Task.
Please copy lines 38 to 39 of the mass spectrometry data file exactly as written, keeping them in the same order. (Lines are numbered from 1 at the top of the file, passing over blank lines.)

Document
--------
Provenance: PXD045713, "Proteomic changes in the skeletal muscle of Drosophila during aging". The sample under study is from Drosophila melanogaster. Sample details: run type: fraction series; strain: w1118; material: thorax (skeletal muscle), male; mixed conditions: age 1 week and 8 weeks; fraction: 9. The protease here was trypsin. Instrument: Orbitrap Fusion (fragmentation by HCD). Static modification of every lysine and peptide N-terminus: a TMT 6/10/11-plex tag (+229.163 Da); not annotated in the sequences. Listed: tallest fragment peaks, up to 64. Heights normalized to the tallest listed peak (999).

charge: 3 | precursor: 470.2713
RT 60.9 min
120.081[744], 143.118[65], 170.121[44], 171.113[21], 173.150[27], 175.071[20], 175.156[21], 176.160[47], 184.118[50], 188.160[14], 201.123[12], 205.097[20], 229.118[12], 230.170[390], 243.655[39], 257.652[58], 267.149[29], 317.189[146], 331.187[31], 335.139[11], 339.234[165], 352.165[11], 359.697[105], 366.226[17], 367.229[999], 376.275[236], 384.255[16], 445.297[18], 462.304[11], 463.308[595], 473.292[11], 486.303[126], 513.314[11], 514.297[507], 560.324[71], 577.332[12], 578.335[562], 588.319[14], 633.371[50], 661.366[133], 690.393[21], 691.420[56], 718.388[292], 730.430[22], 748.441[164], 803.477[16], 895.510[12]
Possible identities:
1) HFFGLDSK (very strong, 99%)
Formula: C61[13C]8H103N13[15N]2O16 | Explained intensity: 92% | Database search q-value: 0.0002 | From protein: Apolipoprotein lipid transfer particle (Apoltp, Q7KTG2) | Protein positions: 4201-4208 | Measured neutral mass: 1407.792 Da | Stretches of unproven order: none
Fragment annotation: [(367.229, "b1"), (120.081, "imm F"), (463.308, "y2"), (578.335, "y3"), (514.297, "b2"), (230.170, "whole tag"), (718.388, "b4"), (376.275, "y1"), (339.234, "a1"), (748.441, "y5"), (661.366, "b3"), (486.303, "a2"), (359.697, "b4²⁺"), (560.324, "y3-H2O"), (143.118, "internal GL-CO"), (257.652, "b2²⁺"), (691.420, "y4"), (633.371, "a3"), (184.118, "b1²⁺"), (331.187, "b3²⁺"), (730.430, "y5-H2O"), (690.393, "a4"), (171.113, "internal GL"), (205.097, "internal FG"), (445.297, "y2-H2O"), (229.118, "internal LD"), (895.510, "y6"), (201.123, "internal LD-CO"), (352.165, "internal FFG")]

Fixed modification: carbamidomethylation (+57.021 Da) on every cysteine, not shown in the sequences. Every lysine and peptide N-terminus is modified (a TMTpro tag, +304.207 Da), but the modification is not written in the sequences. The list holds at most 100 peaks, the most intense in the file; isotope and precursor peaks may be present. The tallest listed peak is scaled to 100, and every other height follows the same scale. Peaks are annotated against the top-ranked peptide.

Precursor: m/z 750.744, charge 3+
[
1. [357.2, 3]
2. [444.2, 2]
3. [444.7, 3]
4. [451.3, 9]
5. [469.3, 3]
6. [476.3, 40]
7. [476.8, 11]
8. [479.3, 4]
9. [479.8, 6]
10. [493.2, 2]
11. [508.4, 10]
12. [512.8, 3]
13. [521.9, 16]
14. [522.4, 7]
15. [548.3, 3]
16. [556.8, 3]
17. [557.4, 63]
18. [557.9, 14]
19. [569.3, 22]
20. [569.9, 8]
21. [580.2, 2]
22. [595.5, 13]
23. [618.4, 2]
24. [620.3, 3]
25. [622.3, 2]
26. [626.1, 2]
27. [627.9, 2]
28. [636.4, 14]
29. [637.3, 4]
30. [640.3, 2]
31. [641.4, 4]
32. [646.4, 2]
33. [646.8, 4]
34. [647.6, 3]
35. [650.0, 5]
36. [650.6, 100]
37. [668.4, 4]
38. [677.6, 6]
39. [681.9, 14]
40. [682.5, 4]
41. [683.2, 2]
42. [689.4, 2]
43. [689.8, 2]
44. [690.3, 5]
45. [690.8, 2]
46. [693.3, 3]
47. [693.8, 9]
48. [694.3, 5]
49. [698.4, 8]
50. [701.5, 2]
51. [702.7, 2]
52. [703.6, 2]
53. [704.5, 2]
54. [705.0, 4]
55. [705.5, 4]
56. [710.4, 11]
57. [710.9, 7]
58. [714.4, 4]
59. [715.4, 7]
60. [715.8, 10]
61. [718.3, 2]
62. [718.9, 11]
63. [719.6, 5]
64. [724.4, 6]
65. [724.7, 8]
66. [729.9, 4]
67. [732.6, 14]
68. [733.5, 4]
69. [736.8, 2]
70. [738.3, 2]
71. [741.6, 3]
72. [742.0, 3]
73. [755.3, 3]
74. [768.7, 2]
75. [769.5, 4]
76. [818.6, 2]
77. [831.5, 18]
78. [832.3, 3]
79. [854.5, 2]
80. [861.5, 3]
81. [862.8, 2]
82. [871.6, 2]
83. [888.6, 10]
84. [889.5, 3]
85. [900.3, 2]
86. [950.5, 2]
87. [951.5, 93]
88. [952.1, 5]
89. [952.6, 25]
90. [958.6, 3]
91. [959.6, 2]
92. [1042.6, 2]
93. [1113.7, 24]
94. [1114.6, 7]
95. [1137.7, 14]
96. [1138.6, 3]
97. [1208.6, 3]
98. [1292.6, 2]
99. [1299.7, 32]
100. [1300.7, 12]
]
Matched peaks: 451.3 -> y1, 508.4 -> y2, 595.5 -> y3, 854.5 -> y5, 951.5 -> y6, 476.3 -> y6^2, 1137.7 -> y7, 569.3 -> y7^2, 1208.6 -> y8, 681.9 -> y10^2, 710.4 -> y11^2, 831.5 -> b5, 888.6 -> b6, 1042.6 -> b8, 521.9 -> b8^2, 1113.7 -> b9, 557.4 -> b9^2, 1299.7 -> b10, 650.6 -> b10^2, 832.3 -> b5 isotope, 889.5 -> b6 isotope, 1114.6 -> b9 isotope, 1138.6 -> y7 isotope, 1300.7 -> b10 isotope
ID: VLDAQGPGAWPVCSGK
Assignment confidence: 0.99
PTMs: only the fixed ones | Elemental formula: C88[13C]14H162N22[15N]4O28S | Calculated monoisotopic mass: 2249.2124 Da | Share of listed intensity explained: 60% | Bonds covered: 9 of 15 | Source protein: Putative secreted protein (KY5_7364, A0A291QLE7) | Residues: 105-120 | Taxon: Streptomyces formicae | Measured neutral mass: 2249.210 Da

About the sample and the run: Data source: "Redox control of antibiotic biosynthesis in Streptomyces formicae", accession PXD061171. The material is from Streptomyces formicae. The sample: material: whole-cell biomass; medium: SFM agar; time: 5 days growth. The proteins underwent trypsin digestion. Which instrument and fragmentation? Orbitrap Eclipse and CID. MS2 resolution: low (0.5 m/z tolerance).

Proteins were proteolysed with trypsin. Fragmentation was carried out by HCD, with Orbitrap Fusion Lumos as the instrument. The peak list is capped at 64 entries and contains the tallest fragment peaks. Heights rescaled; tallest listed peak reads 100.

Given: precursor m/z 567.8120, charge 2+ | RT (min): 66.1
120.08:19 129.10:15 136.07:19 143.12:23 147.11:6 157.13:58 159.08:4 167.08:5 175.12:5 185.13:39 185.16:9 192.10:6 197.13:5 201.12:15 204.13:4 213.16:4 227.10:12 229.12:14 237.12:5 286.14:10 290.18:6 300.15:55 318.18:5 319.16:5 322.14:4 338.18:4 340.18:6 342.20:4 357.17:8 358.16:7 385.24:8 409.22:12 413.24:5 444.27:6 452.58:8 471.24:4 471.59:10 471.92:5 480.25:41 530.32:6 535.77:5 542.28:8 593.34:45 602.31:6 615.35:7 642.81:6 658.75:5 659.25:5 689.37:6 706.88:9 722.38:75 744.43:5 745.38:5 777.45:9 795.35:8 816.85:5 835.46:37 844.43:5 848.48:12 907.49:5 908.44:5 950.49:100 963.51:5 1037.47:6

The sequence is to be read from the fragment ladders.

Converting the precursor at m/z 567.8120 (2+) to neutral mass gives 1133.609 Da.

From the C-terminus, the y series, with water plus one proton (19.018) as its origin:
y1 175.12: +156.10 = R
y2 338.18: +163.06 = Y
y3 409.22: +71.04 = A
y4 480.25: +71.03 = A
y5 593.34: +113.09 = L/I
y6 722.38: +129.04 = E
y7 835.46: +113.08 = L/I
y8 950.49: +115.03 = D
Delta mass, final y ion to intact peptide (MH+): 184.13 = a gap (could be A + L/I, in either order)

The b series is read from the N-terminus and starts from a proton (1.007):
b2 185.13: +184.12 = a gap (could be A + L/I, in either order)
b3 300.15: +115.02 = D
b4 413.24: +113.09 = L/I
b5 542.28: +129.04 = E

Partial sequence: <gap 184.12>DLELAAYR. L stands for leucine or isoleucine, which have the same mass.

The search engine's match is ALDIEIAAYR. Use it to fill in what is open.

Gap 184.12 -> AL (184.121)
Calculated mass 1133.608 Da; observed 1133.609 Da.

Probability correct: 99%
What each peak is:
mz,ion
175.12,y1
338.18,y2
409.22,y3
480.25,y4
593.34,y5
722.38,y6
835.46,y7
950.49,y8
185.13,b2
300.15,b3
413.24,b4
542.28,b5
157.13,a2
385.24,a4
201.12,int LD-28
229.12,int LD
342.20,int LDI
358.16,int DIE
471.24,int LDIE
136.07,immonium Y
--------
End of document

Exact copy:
27. [627.9, 2]
28. [636.4, 14]